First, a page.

Funding Success Stories (Westminster): Wellbeing Walks

Wellbeing Walks

Innovation Fund Feedback from our friend Michelle at Fruit Cake Creatives Ltd

Michelle was awarded the Innovation Fund to The project will involve a group of 8 volunteer people, who will work on developing well-being walks lead by homeless people celebrating the history of the area. The project was based at St Mungo’s West London Recovery College, The Wellbeing Centre at Earls Court.

Michelle reported that the project undertook far more walks than originally intended.  Altogether there were 38 meetings and walks from the centre where only 12 were initially planned. There were eight additional meetings at a specialist library in east London where the participants researched Artists walks.

From the centre they developed the following walks:

  • Brompton Cemetery – This was the closest place the group walked to.
  • Under the Westway – This walk was in two halves and included Little Venice, the Trellick Tower and a community garden.
  • A Punk and Graffiti walk which was in Ladbroke Grove.
  • A walk to and through Holland Park.
  • Wander to the River in Chelsea and South Kensington.
  • A Midnight Walk – London Bridge to Westminster summer solstice 2019
  • A walk to the Royal Academy of Arts.
  • Walks to and in the Chelsea Physic Garden who also gave the group free tickets and talks so we could learn about the plants
  • A women’s walk from Westminster to the Southbank on 8th March 2020.


Michelle stated that the group also joined in with Gerry Daltons: ‘MARCH ALONG THE CANAL OPPOSITE GERRY’S GARDEN’ in November 2019, as well as linking up with a local community garden near the Trellick tower on the canal.

Michelle reported that there was a lot of prep work that went into ensuring the list of walks went ahead. This included planning and organising the walks, putting up large scale maps at the Centre and inviting people to add where they would like to go, where was interesting and where meant anything to them.

At every walk a number of people who came would do so with their homes i.e. big bags and/or even large suitcases, as well as rucksacks. Michelle was pleasantly surprised by how the groups connected and supported each other. One example of this was on some walks when people had a lot of bags as they were homeless and carrying all their belonging with them. Other group members who were on the walks but did not have any luggage would help those individuals and take turns in carrying each other’s bags.

One very disabled participant would drive to parts of the walks and meet us to do a short walk and then drive to our next point of interest. Michelle found that being flexible was very important in order to be able to accommodate everyone that wanted to be a part of these unique experiences. This included ensuring that walks would be dog friendly as some people who joined the project with their dogs.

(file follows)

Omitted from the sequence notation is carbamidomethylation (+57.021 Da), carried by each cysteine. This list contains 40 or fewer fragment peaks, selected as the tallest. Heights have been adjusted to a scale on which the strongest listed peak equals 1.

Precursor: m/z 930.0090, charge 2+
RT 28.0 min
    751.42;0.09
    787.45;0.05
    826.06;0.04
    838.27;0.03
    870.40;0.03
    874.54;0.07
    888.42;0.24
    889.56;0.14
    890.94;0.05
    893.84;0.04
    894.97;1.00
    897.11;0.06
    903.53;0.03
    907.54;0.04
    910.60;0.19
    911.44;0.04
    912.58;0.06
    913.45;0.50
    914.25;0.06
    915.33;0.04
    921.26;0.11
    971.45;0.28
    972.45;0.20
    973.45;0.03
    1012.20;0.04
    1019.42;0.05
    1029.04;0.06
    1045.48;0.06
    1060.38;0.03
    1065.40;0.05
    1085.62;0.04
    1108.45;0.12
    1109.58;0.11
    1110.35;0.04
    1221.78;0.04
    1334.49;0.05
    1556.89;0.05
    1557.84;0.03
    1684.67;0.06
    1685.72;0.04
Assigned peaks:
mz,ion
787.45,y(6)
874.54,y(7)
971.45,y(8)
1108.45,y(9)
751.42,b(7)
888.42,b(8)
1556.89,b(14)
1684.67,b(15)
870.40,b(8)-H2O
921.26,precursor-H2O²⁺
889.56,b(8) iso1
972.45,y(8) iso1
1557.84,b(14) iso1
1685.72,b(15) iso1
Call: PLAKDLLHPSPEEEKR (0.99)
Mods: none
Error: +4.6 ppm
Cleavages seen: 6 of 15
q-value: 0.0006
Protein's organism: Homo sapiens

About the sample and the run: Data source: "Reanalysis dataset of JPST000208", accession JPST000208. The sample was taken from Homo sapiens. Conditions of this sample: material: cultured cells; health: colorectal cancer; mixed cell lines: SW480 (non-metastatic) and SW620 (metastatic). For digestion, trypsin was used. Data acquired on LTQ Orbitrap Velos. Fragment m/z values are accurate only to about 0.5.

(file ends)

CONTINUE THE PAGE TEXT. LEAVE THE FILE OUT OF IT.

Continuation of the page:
The Under the Westway walk brought up lots of stories for people, about going to parties and previous use of drugs, one person admitted he was still using. The response from the other group participants was amazing they were all encouraging him to stop that type of behaviour. The attendees to the walks were predominately men. There were about 80% white and 20% BAME and mostly working class. The core volunteers were two women. Michelle said that people really enjoyed sharing memories and revisiting places which in some cases they use to go to, when they were younger.

In Holland Park one man spoke about his childhood and his Mum, as she used to really enjoy the park. This particular man was also quite disabled and had lots carrier bags, which the group all helped him to carry. He would also carry art work with him that he had made and often shared his art works with the group.

In total there were 30 people who directly benefitted from the wellbeing walks. Workshops were provided to up-skill the volunteers learning how to plan a guided walk, manage a group of people, crossing roads safely, how to work as a team, sharing different skills and taking on different roles and help each other, confidence and self-esteem building. Michelle also provided volunteer skills meetings.

Michelle fed back: “On the whole the project was a success it helped people improve their self-confidence and build friendships – even a year later one of the guys looked up to see if there were any walks still running anywhere. I am currently working on a project with the community in Bermondsey and with NSUN – a user run project for people with mental health issues to do similar work and I will take the learning with me”.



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